Stay on Top of Enterprise Technology Trends
Get updates impacting your industry from our GigaOm Research Community
If you don’t spend a lot of time on Twitter, you might not have noticed a death in the family this week: a widely-followed Twitter account known as @Horse_ebooks — which randomly tweeted bizarre snippets of text and appeared to be a “bot,” or automated spam account — was revealed by the New Yorker to be the work of two writers, who used it to launch a marketing campaign for a separate project.
That hardly sounds like the kind of thing most people would be up in arms about, and yet the news caused an outpouring of angst and in some cases real grief. I think that response says a lot about how both Twitter and the internet have changed — and not always for the better.
Some might wonder why anyone in their right mind would care about a random Twitter account that posted bizarre text fragments like “Everything happens so much,” or “For The Highest Price Possible, No Matter How Much Time You Have Had To Prepare!” — or why anyone would bother following such an account, let alone put one of those phrases on a T-shirt. But the account seemed to fill some kind of deep-seated need for many Twitter users, something that went beyond just laughing at the odd juxtapositions of text. As Bianca Bosker put it:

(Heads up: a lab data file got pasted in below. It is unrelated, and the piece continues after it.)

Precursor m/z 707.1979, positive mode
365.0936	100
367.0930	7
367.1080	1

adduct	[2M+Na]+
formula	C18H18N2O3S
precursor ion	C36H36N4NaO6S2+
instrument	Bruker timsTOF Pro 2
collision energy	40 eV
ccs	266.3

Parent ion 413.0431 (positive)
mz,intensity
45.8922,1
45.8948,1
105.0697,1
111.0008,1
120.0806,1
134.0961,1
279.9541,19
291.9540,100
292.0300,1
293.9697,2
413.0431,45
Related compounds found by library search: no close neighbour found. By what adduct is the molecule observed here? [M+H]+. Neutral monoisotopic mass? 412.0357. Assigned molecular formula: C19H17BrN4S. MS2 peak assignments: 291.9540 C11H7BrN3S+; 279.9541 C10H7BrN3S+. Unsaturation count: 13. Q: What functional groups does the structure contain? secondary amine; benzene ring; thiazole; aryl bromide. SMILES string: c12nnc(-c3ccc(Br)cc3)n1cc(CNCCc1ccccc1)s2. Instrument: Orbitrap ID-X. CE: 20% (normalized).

We were rooting for the robot. We loved the idea that something we thought was meant to be a nuisance — to sell us things — could be so charming. Here, finally, was an algorithm that wasn’t just efficient, but actually was weirdly insightful.
Not a random bot, but a marketing pitch
As New Yorker writer Susan Orlean was the first to point out, both Horse_ebooks and a similar project called Pronunciation Book were the work of Jacob Bakkila and Thomas Bender — the former a creative director at BuzzFeed and the latter a vice president at the tech company Howcast. At a public event last week, they announced that the two accounts were the launchpad for a new interactive “choose your own adventure” video project called Bear Stearns Bravo.
Some of the followers of both Horse_ebooks and Pronunciation Book congratulated the two writers on their conceptual art projects — one post called Horse_ebooks “the most successful piece of cyber-fiction ever.” But others were incensed: they said it was a tragedy, and that the two who created and engineered the two hoaxes were monsters. But why? Dan Sinker of Mozilla’s OpenNews project — who ran his own parody Twitter account at one point — argued that Horse_ebooks actually represented something beautiful:
For all of the absurdity of @Horse, I think that there were many of us who would also admit that it was often also beautiful and, in a way, meaningful. Beauty and meaning, built from randomness.
The Mechanical Turk problem
Among other things, many seemed to feel hoodwinked by the revelation that Horse_ebooks was run by a human being, and so their response was similar to those who have been snookered by a clever con man or a magician’s tricks. In that sense, Horse_ebooks was much like the original Mechanical Turk — the 18th-century machine that purported to be a robot capable of playing chess and solving puzzles, but actually turned out to have human beings inside it. As Robin James at the website Cyborgology put it: